Monday, April 18, 2011

Photographing People and Places with Ron Frampton at Dillington House

I decided to do a workshop at Dillington House in Somerset with Ron Frampton since it corresponded with the subject of this People and Place module. Ron is an extremely accomplished photographer (he has a Fenton medal from the RPS) who photographs the people and the landscape of the area in which he lives which is just south of the Blackdowns; I live on the north side of the Blackdowns, an Area of Outstanding Natural Beauty.

The course dealt with three disciplines; portrait, architecture and landscape. Ron gave us notes for all these, a page of salient points for each discipline. The nuts and bolts of photography! I find them necessary; if one wants to break the rules in the interests of creativity, it helps if one knows the rules first.

Ron's guidance helps one to achieve a pleasing image as can be seen in the image below.

Marion : model !
In making this Black and White image, I used a digital camera (Canon 5D mark 11) with RAW capture and a profile I have made for the camera with the relevant ISO. After processing the colour image in Lightroom, I applied the black and white mode and used the colour filtration to emphasise the different tones, in particular that of the model's skin. Finally, using Levels in Photoshop, I gave the image a final tweak and a slightly warm tone.

A black and white image : a lot of work was done to present a pleasing array of tones
and make sure there was detail in the darker background.
Ron asked us to sign a form to say that we would not use photographs of the models in anyway without first seeking permission; this was a good reality check. Although we did have to pay for the models, we did not pay enough to grant us public use.

However, during the first session I did some modelling and after requesting use of a photo of Marion, Ron with Marion's consent granted me limited usage as well as a short private session with the model in which I photographed her against the Ham stone of the Dillington buildings. This resulted in the following image that is a composite of two photographs, the other one being of a toilet roll; the two have been blended and some filtration applied.

I call this Lulu; constructed for an OCA competition

Someone commented that this image has "narrative possibilities"; I agree but at this point do not wish to suggest what those narratives might be! It was partially inspired by Magritte and pre-visualised to a certain extent.

We also photographed another model, Brendan Bruelan, a young man in his early thirties who is about to set out as a professional photographer. The agreement signed during the workshop prevents me from using any of these on my blog

In the afternoon, we photographed the models running past with the house in the background; one really needed to get the exposure right as well as pre-focusing.

Ron's workshop was very much about getting down to the basics of photography and tripods were in use all the time which certainly helps to create sharper images. In these days of higher ISO speeds and Image Stabilised lenses, tripods are often forgotten and quality suffers. We also used manual focus and I switched off the Image Stabilisation as it can interfere with the image; Live View in which one can blow up a certain area of the image certainly helps a lot with focusing. An electronic cable release was further used to avoid camera shake.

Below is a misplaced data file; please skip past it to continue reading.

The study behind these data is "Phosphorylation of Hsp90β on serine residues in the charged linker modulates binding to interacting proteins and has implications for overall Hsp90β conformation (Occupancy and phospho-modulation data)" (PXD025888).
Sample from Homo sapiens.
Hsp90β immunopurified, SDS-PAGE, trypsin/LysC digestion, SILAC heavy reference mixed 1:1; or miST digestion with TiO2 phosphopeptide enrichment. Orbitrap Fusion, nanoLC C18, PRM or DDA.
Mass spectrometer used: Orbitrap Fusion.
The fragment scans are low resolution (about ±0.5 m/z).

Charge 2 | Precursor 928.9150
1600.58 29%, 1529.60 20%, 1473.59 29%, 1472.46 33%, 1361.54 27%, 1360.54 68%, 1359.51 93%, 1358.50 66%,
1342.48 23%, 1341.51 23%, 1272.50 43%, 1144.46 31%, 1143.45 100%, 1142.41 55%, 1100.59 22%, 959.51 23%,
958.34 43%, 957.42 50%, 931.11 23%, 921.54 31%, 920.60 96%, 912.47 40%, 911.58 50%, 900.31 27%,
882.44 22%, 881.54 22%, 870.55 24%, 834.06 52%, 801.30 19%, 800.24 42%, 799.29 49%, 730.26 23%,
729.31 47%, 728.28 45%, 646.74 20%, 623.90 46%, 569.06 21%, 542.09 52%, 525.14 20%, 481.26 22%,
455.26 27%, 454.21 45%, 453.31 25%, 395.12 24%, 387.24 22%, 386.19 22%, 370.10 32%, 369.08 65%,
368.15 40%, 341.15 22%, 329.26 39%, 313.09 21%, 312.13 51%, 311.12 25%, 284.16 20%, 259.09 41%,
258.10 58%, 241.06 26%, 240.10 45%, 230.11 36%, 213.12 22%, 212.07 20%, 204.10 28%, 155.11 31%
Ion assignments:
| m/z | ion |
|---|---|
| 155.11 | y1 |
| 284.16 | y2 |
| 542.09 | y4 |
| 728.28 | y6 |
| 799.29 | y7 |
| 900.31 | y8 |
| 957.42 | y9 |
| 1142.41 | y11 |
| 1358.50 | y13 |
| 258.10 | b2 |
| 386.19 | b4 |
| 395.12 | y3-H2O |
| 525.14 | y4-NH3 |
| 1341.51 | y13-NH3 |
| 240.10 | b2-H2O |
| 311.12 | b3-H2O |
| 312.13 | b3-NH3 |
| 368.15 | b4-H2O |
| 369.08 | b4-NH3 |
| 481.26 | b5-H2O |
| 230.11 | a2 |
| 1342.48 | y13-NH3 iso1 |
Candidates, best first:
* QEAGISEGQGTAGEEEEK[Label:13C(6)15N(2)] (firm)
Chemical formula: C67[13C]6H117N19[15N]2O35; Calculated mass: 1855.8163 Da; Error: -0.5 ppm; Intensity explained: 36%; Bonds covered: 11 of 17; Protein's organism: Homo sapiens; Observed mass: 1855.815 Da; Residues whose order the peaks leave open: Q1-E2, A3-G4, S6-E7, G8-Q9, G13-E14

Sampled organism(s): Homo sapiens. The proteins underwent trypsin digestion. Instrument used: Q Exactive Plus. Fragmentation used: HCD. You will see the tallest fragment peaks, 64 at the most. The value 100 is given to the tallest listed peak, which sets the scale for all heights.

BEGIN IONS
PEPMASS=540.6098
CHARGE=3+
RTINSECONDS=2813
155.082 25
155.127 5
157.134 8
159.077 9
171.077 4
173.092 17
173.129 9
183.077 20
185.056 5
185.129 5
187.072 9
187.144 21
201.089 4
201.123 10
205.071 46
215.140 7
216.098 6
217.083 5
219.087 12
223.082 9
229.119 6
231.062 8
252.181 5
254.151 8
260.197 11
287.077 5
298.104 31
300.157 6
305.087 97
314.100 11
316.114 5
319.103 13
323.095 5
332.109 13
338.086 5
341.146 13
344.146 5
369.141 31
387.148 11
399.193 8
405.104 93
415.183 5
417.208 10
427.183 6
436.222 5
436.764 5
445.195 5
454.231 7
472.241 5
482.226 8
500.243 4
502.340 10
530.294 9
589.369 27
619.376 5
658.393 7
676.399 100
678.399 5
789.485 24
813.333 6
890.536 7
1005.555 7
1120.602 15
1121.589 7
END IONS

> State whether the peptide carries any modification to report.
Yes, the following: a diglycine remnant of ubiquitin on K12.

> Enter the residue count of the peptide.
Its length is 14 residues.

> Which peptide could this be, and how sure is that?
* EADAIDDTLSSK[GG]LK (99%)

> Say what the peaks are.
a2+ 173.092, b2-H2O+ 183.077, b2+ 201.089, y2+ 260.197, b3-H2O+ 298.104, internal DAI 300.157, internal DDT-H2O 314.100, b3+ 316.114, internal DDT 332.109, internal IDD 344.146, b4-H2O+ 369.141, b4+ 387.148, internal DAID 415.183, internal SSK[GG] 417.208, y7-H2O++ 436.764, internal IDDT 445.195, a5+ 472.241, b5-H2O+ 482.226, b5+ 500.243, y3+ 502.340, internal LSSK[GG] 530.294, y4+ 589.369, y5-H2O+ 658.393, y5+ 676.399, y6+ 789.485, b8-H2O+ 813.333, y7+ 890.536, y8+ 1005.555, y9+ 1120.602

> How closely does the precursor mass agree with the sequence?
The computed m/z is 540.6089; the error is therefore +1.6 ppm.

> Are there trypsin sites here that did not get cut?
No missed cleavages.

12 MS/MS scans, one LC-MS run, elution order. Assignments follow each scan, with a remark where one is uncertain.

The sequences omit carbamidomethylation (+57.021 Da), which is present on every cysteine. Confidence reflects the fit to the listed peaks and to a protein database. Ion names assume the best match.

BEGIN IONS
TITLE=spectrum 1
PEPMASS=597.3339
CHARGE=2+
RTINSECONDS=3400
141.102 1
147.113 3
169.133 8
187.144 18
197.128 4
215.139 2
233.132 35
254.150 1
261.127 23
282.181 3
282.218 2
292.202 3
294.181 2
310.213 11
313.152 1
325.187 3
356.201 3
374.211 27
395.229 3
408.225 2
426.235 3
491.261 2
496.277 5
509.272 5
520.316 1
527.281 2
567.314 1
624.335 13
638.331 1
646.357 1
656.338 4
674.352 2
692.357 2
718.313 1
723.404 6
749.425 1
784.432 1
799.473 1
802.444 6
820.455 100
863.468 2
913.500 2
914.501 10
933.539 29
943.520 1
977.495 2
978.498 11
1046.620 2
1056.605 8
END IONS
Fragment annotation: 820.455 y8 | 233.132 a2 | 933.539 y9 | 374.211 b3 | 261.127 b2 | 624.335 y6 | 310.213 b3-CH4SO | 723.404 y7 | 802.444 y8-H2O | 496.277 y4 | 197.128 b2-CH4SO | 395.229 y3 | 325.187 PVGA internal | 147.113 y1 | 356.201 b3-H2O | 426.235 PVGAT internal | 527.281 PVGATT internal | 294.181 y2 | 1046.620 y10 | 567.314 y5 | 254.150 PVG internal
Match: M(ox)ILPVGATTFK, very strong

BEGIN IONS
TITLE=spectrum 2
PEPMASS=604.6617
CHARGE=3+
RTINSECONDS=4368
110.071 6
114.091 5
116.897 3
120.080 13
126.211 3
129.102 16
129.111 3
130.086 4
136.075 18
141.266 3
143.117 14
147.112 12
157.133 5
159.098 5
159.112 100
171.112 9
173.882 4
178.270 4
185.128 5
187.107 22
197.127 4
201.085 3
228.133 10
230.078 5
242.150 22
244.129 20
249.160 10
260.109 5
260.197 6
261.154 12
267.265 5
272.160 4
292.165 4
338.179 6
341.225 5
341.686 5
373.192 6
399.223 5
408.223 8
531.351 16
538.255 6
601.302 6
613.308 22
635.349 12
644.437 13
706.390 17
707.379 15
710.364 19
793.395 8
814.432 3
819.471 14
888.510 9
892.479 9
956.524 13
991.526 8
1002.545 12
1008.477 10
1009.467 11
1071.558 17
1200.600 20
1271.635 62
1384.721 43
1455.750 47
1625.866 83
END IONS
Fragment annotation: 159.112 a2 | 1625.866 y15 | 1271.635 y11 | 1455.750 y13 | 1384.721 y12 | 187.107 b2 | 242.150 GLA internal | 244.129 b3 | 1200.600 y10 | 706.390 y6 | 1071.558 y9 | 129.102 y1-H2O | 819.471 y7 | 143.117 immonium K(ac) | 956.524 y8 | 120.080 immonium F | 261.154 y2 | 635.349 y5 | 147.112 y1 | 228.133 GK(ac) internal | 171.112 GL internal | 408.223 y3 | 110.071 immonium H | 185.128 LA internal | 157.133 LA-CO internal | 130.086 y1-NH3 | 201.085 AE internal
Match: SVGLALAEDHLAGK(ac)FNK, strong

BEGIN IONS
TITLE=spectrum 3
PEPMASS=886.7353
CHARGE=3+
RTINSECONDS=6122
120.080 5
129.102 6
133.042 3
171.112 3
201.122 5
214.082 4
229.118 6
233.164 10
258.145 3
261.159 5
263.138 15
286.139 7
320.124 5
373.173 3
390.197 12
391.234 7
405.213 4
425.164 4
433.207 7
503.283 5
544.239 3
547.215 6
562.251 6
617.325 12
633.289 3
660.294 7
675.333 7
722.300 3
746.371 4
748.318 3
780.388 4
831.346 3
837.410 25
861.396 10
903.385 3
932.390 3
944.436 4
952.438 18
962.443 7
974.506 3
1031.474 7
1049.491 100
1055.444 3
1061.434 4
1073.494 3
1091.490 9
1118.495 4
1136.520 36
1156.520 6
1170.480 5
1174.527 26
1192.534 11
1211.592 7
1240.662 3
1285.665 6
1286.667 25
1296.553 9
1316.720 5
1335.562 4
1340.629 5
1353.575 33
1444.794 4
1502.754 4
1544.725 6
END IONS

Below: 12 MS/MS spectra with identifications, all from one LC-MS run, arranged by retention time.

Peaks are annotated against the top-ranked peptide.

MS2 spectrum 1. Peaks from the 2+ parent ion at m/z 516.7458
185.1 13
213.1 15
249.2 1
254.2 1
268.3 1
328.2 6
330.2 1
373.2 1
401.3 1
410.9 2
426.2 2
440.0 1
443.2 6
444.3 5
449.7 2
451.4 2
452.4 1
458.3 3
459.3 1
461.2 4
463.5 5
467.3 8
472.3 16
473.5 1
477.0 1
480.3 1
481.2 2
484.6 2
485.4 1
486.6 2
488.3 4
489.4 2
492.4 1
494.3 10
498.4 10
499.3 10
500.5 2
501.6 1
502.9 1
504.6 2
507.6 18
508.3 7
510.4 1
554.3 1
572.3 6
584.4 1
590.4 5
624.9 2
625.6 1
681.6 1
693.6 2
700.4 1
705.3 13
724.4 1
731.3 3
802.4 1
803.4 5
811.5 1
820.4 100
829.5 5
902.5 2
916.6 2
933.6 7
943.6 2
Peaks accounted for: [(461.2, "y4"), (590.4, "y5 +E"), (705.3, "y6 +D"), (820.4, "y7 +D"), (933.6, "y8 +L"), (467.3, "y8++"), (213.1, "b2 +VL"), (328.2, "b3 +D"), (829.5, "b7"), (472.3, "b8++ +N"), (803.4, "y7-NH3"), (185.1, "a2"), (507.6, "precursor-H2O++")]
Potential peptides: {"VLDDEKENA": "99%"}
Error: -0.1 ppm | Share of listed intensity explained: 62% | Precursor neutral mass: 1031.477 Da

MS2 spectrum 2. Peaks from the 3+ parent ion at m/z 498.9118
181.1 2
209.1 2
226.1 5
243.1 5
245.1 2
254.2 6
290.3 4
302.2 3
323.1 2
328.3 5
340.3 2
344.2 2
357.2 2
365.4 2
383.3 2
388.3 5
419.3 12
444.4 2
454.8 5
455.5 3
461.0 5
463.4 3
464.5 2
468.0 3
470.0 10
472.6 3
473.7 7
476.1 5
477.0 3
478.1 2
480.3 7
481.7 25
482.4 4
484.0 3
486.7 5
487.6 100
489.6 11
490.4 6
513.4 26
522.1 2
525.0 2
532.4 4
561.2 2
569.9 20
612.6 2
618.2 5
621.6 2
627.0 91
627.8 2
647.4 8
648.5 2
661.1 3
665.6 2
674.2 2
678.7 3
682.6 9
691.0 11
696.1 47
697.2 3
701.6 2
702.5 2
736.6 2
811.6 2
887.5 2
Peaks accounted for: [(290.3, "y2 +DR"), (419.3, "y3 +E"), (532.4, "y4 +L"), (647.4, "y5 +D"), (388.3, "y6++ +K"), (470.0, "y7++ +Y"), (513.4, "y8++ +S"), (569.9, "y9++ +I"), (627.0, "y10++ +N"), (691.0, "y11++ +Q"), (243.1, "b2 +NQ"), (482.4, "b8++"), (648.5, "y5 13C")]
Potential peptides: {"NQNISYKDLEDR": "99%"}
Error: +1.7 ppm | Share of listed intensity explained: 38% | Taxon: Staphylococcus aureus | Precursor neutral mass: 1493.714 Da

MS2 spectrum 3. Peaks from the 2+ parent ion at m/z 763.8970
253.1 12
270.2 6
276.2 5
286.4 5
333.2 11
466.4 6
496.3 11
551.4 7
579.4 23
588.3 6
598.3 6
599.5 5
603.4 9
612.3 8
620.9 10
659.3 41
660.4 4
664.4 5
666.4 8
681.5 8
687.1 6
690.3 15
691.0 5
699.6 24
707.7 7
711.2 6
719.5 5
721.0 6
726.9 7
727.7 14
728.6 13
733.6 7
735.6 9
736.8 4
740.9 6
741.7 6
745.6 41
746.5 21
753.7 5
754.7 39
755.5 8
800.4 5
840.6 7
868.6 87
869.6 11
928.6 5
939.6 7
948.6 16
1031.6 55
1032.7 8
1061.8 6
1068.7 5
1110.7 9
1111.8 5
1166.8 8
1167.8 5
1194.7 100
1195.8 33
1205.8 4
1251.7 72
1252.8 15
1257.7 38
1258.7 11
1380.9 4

On the sunday morning, we went out to photograph a church nearby. The mid-morning light was streaming in from one side rather than from behind us which gave added texture to the building. There was however a Yew tree to the left side, the tones of which might well present a problem particularly in black and white; Ron however reckoned there was enough light on it to prevent this happening. Ron advised us to focus on the nettles in the foreground which was an interesting suggestion ... it aimed to avoid blurry vegetation in the foreground!

country church in colour

country church in black and white
the black and white image with less orange filtration

Ron suggested we bracket our shots and that digital, owing to the tendency of highlights to blow out, might be best slightly under-exposed. This is a debatable point since other photographers suggest that exposing for the highlights is the right way to go as the highlights contain more information that lower tones! Of course, one needs to be careful not to loose any values but even with a few "blinkies" on the LCD screen, values can be contained owing to the larger colour space available in processing (for Lightroom this is a form of ProPhoto RGB).

Photographing inside the church was possible and on Ron's suggestion I made the following image ...

However, it became clear that it was not possible to contain all the values or tones in a single image owing to the wide range in contrast between darker objects in the church and the bright light shining through the windows! Making a series of different exposures and then blending them in HDR seemed necessary ...

This made it possible to record all the tones yet a lot of work needed doing to create the final image and a colour version just seemed too difficult. It would have been better if I had focused on the windows rather than on the prone statue as the window detail is the main centre of interest in this image.

I made a final image of a large oak that stands below the church ...

Oak Tree : processing of this image worked to emphasise the blue - green contrast

This image also became the setting for the group photo that I made with a timed release
having just enough time to make it from the camera to the group!
A close up of the group in black and white !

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